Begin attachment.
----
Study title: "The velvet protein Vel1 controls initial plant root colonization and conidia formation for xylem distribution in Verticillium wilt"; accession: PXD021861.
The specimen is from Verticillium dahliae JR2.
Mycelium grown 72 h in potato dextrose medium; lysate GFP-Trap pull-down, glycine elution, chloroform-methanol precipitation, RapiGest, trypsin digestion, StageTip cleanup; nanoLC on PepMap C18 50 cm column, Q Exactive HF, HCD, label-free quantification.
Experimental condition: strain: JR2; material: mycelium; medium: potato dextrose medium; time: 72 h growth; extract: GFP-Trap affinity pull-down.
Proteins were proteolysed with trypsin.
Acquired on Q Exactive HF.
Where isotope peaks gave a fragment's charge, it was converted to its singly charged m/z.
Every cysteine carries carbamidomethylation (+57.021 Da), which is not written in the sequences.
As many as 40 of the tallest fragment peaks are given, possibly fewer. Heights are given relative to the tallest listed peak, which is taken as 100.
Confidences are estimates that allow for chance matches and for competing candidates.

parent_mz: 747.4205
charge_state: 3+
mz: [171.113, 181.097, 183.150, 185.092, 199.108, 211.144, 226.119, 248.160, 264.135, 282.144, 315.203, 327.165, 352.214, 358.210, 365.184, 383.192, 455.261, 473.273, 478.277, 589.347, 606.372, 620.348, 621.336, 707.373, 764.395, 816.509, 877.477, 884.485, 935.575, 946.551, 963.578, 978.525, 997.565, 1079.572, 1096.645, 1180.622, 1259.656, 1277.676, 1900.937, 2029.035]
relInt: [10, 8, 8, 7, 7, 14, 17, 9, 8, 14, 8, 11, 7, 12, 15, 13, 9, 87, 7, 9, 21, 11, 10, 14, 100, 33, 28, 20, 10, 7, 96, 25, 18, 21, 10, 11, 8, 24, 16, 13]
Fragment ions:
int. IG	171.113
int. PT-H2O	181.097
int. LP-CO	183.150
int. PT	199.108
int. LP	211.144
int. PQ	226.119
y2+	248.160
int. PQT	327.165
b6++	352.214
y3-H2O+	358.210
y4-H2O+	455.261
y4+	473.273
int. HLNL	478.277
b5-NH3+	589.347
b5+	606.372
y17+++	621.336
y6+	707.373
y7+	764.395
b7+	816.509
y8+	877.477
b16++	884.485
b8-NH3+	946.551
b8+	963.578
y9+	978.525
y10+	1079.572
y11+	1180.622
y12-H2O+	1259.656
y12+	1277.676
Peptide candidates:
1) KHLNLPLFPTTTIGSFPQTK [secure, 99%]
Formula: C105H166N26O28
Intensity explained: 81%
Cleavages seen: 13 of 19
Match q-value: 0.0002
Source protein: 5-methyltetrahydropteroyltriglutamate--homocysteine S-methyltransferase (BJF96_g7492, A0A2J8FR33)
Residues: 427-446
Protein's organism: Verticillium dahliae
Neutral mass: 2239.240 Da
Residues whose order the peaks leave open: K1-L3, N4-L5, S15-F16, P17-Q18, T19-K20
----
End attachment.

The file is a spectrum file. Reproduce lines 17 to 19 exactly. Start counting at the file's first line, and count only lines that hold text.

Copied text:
int. PT-H2O	181.097
int. LP-CO	183.150
int. PT	199.108